Friday, March 30, 2012
Mirror, Mirror is the first and lighter of two movies based on the tale of Snow White to be released this year. It’s a charming, sweet, albeit flawed little confection, worth seeing if you love inventive production and costume design, but especially if you have a soft spot for the work of director Tarsem Singh, who supplies some moments of visual brilliance his fans have come to love.
When a movie lover walks into a film helmed by Singh, they might have certain expectations. This artistic, controversial director is known for visually stunning yet incomprehensible movies like The Fall, The Cell, and most recently, The Immortals. He became famous with the music videos “Hold On” by En Vogue, and “Losing My Religion” for REM, which won Best Video of the Year at the 1991 MTV Awards.
Mirror, Mirror has a cast lead by A-lister Julia Roberts and IT boy Armie Hammer (of The Social Network, J Edgar, and the upcoming The Lone Ranger) and exhibits Singh’s unique sensibility, complete with fantastical visual landscapes, with help from his production designer Tom Foden, and Kabuki-esque costuming from longtime collaborator Eiko Ishioka, who passed away in January. His enthusiastic devotees maintain Singh can and will ultimately build a career represented by well-reviewed blockbusters that weave together his trademark visual palette with storytelling that holds together. They are rooting for him to find a vehicle that will make that happen. With Mirror, Mirror, the first film directed by him appropriate for kids, he does get pretty close.
There was much brouhaha about the previews, which displeased Singh and got lots of press. I now see why. I was driven into the theatre by mix of responsibility for my readers and a strong curiosity about what Singh would do with such a mainstream studio film. The previews made it look like a silly retread most moviegoers would give a pass. Actually, although it isn’t nearly as funny as I thought it might be, and certainly very goofy in spots, the dialogue is clever, and should appeal to both children and adults with its mix of broad humor and more subtle adult dialogue, which will fly over kids’ heads.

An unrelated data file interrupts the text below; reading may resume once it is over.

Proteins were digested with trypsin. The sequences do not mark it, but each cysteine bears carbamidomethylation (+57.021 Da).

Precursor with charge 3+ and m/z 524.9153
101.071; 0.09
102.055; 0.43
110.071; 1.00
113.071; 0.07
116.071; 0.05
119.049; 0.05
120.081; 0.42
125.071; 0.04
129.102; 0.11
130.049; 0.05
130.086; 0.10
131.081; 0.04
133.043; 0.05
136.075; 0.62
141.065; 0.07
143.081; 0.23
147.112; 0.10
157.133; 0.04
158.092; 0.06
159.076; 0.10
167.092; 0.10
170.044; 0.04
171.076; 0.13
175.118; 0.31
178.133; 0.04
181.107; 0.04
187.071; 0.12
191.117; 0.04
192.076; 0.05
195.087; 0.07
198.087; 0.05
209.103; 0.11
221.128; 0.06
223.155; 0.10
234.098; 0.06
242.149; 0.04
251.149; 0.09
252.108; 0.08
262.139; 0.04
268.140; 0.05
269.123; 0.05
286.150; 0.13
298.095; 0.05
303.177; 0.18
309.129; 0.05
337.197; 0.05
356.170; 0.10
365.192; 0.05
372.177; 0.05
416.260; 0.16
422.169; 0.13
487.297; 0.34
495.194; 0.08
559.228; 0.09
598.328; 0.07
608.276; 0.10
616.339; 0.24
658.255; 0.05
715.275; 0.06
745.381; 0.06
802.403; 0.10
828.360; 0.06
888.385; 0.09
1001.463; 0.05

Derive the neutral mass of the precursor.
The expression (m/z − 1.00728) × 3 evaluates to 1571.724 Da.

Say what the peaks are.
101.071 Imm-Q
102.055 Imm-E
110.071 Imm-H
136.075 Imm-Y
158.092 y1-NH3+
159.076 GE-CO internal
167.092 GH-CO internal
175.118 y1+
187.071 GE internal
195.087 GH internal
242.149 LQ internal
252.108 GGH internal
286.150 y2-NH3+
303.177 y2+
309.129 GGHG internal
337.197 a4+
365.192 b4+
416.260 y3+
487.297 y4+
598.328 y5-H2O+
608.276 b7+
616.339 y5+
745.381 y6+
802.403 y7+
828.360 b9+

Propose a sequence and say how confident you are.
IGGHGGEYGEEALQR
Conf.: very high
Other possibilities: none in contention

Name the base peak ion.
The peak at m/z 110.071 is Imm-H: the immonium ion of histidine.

While the story is the expected girl power “I rescue myself, thank you” switch up, the characters played by Lilly Collins (Snow White), Armie Hammer (Prince Alcott), and a host of LP (little people) actors (as the seven dwarfs) are more fully developed than in the usual fairy tale fare.
Julia Roberts stars as the Evil Queen. I found her underwhelming, with less bite than I would have liked for someone keeping Snow White and a whole spellbound kingdom under her thumb. Perhaps it was so as not to scare younger viewers, but I found her character and its portrayal far less menacing than, say, Mother Gothel in the Disney cartoon Tangled. She seemed to back away from playing the murderous menace the Queen was supposed to be. I also found the inconsistent English accent Roberts used distracting. Since she’s done well with accents before, I have to wonder what acting choice lead her to slip in and out of it so often.
As the villain of the film, she’s serviceable, but she doesn’t create a lasting impression that will put this role anywhere near her best work. Her costumes, however, are the stuff of dreams. Her gowns are to die for, which may explain why her subjects are starving, as we are told that’s where all their tax money is going. Well, Queen, at least it shows in your clothes!